The Washington Post

Facebook threatens other Mark Zuckerberg

A photograph illustrating Rotem Guez’s name change to Mark Zuckerberg, from the Israeli businessman’s Web site. (Courtesy of Mizbala)

Facebook had the confusing task of trying to stop the actions of Mark Zuckerberg for violating the social network’s terms of service.

The company isn’t going after its own co-founder and CEO, of course, nor is it pursuing action against one of his unwitting name twins.

Instead, Facebook is trying to stop a man who’s changed his name to Mark Zuckerberg as a publicity stunt. Taking trolling to new heights, businessman Rotem Guez changed his name to Mark Zuckerberg after receiving a cease and desist letter from the social network. Facebook served the man with the letter in September because he was running a service called the “Like Store,” which claimed to sell “Likes” for brand pages. That practice is in explicit violation of Facebook’s terms of service.

“We offer you any amount of Fans your heart desires,” the Like Store’s Web site says. “The Fans are real people that pay us with ‘Likes’ for content they wish to see. So, we can assure you that the Fans are real and legal and that you will receive the exposure you desire.” The Like Store also sells Google +1’s, YouTube Likes and Views and promotion on SoundCloud.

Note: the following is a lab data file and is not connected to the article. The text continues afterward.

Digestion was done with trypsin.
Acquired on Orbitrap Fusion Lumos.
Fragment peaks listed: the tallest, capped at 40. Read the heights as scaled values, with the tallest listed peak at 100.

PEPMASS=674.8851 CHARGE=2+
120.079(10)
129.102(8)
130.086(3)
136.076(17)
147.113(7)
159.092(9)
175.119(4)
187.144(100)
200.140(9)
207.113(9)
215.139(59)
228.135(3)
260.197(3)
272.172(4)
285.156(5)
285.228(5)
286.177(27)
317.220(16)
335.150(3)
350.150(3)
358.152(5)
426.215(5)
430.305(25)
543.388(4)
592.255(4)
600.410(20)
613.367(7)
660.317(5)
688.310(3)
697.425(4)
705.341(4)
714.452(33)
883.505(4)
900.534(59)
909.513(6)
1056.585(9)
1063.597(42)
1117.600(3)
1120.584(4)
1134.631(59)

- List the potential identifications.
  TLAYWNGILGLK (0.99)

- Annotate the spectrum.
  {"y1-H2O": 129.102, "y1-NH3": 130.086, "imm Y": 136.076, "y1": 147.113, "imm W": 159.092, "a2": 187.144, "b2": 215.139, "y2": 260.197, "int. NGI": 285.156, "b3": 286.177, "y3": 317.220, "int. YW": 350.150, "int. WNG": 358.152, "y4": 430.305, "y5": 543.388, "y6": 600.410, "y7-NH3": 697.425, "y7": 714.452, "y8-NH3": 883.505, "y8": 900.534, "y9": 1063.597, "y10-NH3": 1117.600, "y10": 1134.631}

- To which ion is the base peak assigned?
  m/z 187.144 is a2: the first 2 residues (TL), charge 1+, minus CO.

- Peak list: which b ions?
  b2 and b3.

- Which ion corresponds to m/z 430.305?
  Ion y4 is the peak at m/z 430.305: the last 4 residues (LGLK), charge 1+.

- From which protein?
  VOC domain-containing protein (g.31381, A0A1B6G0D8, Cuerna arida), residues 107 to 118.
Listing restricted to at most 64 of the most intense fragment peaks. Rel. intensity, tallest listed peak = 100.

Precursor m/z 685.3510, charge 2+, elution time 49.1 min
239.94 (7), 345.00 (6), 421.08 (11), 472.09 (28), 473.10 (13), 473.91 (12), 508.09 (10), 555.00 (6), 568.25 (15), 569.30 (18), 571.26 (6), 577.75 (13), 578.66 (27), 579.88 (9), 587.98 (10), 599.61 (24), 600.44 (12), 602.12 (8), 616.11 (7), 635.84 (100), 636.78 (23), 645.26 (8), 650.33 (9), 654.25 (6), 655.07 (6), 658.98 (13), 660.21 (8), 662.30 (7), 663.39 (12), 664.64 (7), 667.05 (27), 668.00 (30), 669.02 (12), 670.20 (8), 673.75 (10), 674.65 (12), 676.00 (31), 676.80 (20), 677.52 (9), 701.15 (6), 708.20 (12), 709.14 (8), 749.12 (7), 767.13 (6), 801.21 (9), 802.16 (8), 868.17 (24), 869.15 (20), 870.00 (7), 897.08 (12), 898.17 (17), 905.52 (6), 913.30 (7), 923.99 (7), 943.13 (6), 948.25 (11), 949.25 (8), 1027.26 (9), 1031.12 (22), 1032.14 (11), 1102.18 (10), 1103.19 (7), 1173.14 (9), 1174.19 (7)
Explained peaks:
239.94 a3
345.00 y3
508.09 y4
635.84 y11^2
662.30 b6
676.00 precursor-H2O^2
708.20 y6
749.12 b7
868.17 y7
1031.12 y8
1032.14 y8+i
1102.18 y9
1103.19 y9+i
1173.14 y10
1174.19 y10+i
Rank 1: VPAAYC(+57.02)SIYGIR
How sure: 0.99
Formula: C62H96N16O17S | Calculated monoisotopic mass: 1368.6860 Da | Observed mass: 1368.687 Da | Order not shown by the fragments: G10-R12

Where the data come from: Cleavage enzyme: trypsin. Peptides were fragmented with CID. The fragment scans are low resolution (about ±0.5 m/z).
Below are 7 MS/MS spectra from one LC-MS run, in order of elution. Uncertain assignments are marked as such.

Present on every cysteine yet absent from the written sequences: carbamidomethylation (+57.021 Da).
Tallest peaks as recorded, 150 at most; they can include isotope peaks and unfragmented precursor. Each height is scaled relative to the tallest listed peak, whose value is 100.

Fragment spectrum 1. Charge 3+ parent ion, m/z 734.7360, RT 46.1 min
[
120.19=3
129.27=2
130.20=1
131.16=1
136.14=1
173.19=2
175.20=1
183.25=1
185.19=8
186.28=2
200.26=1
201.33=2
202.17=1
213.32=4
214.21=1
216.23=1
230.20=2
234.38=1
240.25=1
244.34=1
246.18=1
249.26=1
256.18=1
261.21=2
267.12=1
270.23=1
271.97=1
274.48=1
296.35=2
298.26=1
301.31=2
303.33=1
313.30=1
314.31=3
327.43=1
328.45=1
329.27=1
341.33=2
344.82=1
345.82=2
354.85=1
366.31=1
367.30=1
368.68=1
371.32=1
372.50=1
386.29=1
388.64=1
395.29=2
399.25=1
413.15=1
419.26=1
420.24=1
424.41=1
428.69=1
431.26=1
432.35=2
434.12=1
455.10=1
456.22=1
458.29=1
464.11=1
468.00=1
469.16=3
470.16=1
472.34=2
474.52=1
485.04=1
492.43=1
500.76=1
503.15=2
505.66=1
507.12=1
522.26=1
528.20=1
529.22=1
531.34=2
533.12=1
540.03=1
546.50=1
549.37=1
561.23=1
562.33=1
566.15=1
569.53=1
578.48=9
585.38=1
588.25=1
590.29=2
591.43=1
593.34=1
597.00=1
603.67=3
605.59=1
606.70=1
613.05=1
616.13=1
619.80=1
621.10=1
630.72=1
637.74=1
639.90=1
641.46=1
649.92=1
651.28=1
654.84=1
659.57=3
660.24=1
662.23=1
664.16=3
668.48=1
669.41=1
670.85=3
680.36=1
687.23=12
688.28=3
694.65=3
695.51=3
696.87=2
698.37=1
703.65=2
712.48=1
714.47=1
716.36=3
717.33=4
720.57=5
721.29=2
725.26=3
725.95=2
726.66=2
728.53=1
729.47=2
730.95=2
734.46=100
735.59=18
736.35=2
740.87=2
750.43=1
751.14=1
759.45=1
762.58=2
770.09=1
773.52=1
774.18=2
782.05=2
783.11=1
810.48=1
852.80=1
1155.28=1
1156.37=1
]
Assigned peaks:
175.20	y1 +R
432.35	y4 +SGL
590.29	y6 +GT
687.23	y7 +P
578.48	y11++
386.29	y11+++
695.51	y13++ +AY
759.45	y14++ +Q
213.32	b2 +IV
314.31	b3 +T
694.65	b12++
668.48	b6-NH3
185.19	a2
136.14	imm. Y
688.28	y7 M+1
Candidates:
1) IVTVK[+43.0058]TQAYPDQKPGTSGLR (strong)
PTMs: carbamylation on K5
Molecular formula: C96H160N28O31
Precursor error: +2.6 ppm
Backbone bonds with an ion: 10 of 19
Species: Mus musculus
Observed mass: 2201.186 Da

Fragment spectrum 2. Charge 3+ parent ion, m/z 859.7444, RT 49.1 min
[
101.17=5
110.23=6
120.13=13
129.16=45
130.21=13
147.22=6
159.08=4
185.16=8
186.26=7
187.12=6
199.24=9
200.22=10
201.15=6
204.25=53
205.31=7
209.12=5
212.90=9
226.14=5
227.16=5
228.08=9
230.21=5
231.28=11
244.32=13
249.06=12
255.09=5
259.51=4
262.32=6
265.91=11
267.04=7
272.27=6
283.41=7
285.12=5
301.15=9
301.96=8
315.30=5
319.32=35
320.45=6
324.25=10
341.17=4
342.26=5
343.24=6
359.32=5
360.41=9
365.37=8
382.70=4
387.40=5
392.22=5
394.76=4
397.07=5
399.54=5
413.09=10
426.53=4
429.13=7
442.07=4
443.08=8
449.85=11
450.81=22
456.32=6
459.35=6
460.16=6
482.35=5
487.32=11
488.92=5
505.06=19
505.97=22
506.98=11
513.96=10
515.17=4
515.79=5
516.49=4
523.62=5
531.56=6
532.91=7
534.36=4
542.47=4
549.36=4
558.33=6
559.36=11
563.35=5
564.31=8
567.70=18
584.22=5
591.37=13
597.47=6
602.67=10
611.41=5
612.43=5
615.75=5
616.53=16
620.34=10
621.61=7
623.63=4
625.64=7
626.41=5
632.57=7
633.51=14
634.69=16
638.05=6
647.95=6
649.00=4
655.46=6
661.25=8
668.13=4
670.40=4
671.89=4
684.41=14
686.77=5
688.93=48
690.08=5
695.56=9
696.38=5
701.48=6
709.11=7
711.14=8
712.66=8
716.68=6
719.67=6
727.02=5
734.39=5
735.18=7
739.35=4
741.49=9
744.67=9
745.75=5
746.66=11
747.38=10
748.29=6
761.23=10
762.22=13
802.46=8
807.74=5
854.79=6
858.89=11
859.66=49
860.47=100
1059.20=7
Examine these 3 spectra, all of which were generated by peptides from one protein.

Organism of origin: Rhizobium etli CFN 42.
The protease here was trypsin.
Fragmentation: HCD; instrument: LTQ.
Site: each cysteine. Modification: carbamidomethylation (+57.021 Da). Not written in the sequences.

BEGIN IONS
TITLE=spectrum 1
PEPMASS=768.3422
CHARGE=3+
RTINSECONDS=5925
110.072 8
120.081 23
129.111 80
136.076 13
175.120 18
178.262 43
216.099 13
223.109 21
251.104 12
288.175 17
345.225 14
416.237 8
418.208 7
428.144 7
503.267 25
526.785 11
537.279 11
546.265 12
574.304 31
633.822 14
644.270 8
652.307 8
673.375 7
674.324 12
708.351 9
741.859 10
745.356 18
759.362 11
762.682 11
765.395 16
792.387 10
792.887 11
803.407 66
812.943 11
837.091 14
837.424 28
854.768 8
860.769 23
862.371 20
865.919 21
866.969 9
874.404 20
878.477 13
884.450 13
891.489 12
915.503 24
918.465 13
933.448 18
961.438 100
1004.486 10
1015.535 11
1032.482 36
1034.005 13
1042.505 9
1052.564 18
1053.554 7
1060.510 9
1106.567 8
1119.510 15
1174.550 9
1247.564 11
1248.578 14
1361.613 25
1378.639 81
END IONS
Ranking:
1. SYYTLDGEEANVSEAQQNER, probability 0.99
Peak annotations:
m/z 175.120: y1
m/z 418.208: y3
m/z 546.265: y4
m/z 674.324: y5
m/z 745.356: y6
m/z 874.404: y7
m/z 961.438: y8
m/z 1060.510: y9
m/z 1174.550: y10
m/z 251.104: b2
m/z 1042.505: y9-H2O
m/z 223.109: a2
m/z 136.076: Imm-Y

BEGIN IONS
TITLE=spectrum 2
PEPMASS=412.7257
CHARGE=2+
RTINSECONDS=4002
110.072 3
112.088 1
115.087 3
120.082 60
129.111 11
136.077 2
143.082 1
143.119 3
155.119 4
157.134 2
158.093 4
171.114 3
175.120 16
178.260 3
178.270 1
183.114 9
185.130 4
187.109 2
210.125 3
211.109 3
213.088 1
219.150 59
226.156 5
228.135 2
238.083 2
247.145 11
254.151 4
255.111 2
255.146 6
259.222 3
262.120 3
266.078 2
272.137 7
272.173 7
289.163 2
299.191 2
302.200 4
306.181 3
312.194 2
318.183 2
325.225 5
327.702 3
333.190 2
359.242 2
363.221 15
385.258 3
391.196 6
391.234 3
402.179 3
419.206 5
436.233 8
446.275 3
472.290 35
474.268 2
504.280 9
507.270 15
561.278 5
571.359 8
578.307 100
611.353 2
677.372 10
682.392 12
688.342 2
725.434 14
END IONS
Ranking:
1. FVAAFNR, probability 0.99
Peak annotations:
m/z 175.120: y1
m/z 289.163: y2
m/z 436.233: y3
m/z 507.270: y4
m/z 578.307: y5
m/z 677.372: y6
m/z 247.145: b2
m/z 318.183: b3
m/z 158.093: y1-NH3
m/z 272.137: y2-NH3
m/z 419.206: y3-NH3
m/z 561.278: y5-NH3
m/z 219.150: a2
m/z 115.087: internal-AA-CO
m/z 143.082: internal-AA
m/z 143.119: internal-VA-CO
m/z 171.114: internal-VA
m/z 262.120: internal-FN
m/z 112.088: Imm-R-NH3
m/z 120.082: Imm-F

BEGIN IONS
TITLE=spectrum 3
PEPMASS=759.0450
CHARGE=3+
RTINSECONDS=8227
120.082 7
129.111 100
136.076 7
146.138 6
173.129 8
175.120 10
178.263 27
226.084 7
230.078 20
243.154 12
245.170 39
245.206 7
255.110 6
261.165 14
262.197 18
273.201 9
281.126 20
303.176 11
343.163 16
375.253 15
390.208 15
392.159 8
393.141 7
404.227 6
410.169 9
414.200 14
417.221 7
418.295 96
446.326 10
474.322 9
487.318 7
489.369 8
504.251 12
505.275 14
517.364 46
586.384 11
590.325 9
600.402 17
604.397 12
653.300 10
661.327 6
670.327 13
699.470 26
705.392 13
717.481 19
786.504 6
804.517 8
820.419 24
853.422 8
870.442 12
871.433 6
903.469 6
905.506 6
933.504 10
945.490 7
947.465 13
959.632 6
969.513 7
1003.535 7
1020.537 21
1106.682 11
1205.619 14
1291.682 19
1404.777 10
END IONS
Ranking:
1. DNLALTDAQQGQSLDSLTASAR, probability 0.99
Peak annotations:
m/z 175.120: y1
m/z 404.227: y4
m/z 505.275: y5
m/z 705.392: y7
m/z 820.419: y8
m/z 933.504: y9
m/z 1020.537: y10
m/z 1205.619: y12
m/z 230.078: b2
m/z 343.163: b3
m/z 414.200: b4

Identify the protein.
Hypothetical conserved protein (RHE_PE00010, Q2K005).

The newly named Zuckerberg has hired an ad agency and acquired a fan page on Facebook with about 4,600 fans. He (or his PR team) is also fielding questions on Twitter from the handle “I’m Mark Zuckerberg.”

Facebook had little to say about the stunt.

“Protecting the people who use Facebook is a top priority and we will take action against those who violate our terms,” said Facebook spokesman Andrew Noyes.

(Post Co. Chairman and Chief Executive Donald E. Graham sits on Facebook’s board of directors.)

Related stories:

Zuckerberg: Google+ is a ‘little version of Facebook’

Bill Gates beats Mark Zuckerberg in Forbes most powerful list

Facebook restores other Mark Zuckerberg’s profile

Hayley Tsukayama covers consumer technology for The Washington Post.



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